Keshovati : flute solo
by Wendy Hiscocks (2002)
The story of the Champa flower first came to my attention when I was setting Rabindranath Tagore's poem 'The Champa Flower' for a set of songs called Mother and Child. In Tagore's delightful poem he is a child who imagines what it would be like to change himself into a champa flower and hide from his mother. This aroused my curiosity about the importance of the champa flower itself, and when I enquired into its origins I was given two different verbal accounts of the Bengali folk tale concerning the sons and daughter of a King and Queen who underwent a magical transformation into champa and parul flowers.
It is possible to perform Keshovati without speaking the narrative, though in such a case it is suggested that the text be reproduced in the programme notes. The short musical phrase for the flower speech can be replaced by a short passage in multiphonics of the performer's choice if the flautist is fluent in that technique. A multiphonic effect is desirable in the fourth movement ('The Reunion') where indicated to create an unstable chordal effect rather than only sounding the higher octave.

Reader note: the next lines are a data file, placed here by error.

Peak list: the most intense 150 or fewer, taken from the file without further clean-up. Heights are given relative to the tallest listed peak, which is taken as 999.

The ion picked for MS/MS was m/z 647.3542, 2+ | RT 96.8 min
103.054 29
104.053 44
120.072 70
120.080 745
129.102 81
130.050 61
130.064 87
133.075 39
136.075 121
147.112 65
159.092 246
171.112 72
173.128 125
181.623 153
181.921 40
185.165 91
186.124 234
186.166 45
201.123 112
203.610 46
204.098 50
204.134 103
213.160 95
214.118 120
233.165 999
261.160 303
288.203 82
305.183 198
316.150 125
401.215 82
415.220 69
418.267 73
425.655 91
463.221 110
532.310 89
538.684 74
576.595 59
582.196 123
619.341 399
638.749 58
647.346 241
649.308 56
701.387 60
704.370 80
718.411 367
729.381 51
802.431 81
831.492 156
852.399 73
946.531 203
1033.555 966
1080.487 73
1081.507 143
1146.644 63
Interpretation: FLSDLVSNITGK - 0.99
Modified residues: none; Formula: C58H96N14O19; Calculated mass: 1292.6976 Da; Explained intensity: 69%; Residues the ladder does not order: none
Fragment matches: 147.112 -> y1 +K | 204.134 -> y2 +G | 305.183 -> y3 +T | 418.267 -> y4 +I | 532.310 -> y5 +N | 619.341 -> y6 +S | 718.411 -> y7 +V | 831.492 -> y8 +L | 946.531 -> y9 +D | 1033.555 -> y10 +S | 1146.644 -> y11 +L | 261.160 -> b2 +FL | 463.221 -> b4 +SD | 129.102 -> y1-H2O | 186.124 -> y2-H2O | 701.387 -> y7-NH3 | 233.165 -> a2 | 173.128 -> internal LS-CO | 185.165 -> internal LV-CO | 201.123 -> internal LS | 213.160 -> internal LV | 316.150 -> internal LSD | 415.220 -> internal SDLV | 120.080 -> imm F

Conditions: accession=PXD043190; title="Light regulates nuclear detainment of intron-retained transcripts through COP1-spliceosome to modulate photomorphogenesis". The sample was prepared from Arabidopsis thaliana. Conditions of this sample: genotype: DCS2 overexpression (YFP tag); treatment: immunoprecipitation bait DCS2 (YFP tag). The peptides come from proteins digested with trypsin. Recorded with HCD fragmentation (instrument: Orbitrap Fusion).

Instrumentation: Flute (with optional narration between movements).
Contents note: 1. The King -- 2. The Six Queens -- 3. The Separation -- 4. The Reunion.
Commission note: Commissioned by Mark Underwood.
First performance: by Mark Underwood — 29 Nov 02. Reading, UK
Performances of this work
29 Nov 02: Reading, UK. Featuring Mark Underwood.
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